Leading Real-World Change
Wright herself has an impressive resume that includes executive roles at General Electric, BP and Microsoft. In 2022, she was voted the most influential Black person from the U.K. by Powerlist — outranking Academy Award-winning actor Daniel Kaluuya.
Wright first found her passion for tech while working at a bank part-time while at University. She had the opportunity to work with computers, learned to code and was offered a role in IT. Throughout her career, Wright sustained herself through mentorship, sponsorship and hard work.
For some leaders, the story would end there. But Wright is looking to pay those opportunities forward, keeping the door open for the next generation.
What would the tech industry look like if there were more stories like hers? Or, looking through Wright’s bigger-picture lens: What would society look like if there were more stories like hers?
The work being done at McKinsey has the potential to effect real-world change.
“I believe that technology has the opportunity to be our society’s great equalizer, removing barriers and creating equity,” said Wright. “McKinsey technologists not only conceptualize, design and build technologies — they also have unparalleled opportunities to help reshape institutions and industries. We hope that this kind of work inspires distinctive tech talent to get to know us and pursue a career here.”
Coming from her own diverse background, Wright deeply understands the importance of building a culture of inclusion.
“In addition to emphasizing inclusion, I think it is crucial to build a culture of belonging — where our people see that they have a responsibility and commitment to each other in their professional roles, as well as a responsibility to our society beyond the firm. I hope that our colleagues work to empower our communities — to connect both with each other and with the larger world around us,” she said.
In her role as CTPO, Wright’s enthusiasm for new technologies will offer a strategic advantage for the firm. Clients have an accelerated need for tech solutions and McKinsey is dedicated to meeting those needs.
To achieve this, Wright is considering the organization holistically, enabling McKinsey to transform from its roots as a strategy firm into an impact partner. In addition to incorporating new technologies, the firm is equipping its people with upskilling opportunities to thrive in the rapidly changing landscape of tech.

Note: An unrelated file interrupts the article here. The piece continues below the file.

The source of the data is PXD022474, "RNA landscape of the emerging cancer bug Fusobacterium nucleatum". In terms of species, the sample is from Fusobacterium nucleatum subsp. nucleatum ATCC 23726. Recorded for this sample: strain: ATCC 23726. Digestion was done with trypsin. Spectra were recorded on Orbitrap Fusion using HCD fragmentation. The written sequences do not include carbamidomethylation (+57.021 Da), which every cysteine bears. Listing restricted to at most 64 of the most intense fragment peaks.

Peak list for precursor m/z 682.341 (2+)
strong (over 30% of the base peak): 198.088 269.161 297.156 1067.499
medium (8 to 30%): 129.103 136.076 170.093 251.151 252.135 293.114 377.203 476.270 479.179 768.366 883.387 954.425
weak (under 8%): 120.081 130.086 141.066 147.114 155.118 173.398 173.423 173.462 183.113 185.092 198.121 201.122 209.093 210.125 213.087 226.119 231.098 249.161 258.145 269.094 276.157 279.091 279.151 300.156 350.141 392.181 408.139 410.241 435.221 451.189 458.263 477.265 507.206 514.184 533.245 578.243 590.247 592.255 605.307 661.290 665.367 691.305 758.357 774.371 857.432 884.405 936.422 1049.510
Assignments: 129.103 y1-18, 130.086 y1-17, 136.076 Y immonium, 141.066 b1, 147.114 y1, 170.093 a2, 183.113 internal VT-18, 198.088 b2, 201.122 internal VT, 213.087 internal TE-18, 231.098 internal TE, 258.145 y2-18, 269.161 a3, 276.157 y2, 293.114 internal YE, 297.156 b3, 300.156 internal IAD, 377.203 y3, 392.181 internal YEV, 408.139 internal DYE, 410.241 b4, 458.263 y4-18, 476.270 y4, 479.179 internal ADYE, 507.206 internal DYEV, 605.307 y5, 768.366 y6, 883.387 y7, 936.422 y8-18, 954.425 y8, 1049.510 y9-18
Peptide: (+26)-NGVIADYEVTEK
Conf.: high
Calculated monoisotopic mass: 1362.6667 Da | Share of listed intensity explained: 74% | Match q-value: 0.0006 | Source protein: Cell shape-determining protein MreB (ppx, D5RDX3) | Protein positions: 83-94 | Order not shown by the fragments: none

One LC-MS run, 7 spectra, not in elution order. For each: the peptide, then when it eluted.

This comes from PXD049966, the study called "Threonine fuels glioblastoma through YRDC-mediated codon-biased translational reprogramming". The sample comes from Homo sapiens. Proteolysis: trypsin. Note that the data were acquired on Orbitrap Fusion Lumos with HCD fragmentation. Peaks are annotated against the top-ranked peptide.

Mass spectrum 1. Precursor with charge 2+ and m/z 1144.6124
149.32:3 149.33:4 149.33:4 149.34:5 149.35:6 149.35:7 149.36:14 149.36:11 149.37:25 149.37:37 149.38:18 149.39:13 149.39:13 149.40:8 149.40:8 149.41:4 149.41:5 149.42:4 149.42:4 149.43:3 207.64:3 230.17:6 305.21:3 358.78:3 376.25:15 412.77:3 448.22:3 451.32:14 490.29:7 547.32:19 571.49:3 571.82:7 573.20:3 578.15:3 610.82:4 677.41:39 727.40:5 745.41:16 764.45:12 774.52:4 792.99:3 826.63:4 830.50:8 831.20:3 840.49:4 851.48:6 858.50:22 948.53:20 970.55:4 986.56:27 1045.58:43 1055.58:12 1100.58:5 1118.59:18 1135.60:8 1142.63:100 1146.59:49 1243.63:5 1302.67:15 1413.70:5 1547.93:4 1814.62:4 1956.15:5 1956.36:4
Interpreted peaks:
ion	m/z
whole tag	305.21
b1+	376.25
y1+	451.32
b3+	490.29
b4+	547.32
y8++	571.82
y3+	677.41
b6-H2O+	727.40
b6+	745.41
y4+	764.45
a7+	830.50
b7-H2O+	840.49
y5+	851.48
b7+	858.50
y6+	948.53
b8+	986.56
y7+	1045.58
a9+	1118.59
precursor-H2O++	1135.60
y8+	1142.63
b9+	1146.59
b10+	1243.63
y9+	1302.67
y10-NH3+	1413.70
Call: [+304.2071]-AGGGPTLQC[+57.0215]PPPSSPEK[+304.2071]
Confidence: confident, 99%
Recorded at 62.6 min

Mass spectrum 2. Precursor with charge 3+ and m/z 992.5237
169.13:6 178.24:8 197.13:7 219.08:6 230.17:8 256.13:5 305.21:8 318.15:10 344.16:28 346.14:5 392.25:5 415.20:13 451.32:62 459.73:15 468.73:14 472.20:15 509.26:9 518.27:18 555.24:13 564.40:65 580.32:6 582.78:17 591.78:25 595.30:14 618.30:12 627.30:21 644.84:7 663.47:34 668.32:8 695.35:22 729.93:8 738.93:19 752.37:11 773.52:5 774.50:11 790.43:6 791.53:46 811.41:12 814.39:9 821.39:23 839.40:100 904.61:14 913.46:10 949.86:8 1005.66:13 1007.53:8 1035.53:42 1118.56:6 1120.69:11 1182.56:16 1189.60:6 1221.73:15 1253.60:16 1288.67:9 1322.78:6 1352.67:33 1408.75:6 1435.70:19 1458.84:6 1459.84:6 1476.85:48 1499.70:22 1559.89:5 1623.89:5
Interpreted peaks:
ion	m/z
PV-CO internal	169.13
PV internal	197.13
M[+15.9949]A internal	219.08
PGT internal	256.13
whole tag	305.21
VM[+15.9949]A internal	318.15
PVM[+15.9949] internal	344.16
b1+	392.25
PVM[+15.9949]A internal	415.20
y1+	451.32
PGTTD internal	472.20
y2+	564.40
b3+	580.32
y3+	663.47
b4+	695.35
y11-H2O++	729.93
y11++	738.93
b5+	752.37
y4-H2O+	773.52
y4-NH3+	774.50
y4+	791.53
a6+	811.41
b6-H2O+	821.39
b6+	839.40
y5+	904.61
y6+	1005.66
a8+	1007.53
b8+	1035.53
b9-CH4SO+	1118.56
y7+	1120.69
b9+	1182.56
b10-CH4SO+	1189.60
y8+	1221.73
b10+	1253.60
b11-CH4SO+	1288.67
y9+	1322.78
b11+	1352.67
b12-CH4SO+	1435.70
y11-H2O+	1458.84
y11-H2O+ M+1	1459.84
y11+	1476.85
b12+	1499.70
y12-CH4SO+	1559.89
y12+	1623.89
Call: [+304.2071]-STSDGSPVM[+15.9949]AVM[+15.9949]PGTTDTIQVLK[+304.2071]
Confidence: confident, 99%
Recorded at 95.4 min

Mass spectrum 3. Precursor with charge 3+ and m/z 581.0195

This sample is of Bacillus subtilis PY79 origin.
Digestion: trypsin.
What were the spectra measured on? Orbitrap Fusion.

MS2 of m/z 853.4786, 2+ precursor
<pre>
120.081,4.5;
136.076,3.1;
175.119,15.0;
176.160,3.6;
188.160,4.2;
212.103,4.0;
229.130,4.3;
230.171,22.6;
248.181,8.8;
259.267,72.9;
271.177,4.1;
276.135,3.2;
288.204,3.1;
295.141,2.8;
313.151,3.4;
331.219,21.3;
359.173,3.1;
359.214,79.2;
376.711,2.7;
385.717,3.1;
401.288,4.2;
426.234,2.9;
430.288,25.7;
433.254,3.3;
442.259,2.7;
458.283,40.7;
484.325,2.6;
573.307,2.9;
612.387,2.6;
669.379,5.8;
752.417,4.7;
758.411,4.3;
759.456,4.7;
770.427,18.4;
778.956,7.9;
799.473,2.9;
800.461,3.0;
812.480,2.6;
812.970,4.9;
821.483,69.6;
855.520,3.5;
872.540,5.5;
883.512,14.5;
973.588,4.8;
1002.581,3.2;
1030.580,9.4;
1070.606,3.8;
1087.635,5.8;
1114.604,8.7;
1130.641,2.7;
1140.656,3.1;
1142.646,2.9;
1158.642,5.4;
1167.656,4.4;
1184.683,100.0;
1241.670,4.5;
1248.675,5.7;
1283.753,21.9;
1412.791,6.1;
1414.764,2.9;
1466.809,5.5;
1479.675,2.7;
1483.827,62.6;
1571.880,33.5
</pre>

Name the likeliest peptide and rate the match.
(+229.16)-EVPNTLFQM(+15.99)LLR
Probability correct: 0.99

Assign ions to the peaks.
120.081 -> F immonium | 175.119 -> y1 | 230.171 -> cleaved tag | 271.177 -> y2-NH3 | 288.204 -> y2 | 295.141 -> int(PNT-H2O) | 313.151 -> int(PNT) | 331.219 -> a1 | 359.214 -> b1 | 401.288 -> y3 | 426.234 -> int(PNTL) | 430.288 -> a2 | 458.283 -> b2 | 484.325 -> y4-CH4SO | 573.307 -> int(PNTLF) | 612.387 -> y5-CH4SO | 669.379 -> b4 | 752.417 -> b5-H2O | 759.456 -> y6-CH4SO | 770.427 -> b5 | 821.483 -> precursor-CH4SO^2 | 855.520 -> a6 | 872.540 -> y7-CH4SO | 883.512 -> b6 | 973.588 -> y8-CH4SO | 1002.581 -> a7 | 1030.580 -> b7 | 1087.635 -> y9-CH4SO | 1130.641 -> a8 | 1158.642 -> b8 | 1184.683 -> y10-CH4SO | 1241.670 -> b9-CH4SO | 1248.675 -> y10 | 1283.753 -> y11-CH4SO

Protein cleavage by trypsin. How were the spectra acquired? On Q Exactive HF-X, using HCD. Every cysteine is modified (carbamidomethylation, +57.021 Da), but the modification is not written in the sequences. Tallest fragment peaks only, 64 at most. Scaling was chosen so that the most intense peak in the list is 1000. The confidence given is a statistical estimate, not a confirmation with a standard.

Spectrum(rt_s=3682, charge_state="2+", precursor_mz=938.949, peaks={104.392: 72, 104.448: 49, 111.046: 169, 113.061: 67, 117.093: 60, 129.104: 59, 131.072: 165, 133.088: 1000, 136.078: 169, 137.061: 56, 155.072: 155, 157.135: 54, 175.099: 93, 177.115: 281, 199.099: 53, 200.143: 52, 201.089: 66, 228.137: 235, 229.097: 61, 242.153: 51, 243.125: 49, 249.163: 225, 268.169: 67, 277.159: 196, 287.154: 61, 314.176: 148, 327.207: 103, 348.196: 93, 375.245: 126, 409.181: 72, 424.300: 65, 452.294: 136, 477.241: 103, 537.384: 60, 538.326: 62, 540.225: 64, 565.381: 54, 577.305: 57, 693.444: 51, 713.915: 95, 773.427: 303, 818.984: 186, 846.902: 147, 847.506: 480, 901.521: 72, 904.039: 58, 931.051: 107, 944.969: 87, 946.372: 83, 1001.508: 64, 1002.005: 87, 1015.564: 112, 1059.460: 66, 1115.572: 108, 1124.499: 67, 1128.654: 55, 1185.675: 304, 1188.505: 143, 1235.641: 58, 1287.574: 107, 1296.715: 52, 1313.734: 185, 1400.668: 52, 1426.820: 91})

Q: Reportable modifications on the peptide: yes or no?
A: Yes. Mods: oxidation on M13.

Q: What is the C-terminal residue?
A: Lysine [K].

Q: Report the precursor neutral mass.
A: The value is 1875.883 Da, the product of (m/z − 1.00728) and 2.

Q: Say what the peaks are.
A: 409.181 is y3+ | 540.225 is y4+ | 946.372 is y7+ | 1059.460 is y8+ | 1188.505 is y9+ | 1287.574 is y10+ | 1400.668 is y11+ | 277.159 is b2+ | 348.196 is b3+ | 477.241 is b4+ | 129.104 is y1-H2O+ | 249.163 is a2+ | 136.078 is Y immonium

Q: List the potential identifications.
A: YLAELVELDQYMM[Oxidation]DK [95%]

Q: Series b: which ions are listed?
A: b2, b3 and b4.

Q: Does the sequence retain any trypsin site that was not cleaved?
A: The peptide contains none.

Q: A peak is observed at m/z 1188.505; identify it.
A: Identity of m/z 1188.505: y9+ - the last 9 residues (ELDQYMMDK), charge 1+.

WHAT MIGHT SURPRISE OUTSIDERS ABOUT MCKINSEY?
“Though it did not surprise me personally, it may surprise some job seekers to learn about the impressive rate of tech innovation and the breadth of tech talent that exists at McKinsey. Yes, we are a management consulting firm, but we are also very much a technology firm. Nearly half of our consultants are digital practitioners; we have established a large ecosystem of alliances with technology companies; and tech is woven into virtually every aspect of our work — including the tools we use to support our clients,” said Wright.
“Our people and teams at McKinsey really are exceptional, and I am energized thinking about how much we can do together,” said Wright. “A lot of our focus is on internal capability building, and by continuously developing our people and innovating together, we thrive. We have built into our culture a constant two-way street of teaching and learning, coupled with a substantial investment in internal training programs.”
This knowledge-sharing culture is one reason the team hires for skills, capability and potential over pedigree. People who are looking to push their abilities — rather than rest solely on the laurels of a degree — will thrive at McKinsey.
“We are deliberate in the way we compose teams at McKinsey,” said Wright. “We often refer to it as ‘teamwork as a science.’ Bringing together colleagues with complementary skills enables us to deliver distinctive client service and create an environment for mentorship in which everyone can continuously grow and evolve.”
That same mindset extends outward into the work McKinsey does with its clients, and the ripple effect it carries into the world at large.
“I am keenly interested not just in what we tackle internally, but externally: how what we do can be a use case for our clients, and how we engage with our communities and positively impact society,” said Wright. “I believe that our involvement in the greater good is a critical piece of how we show up in our roles, both individually and collectively as a firm.”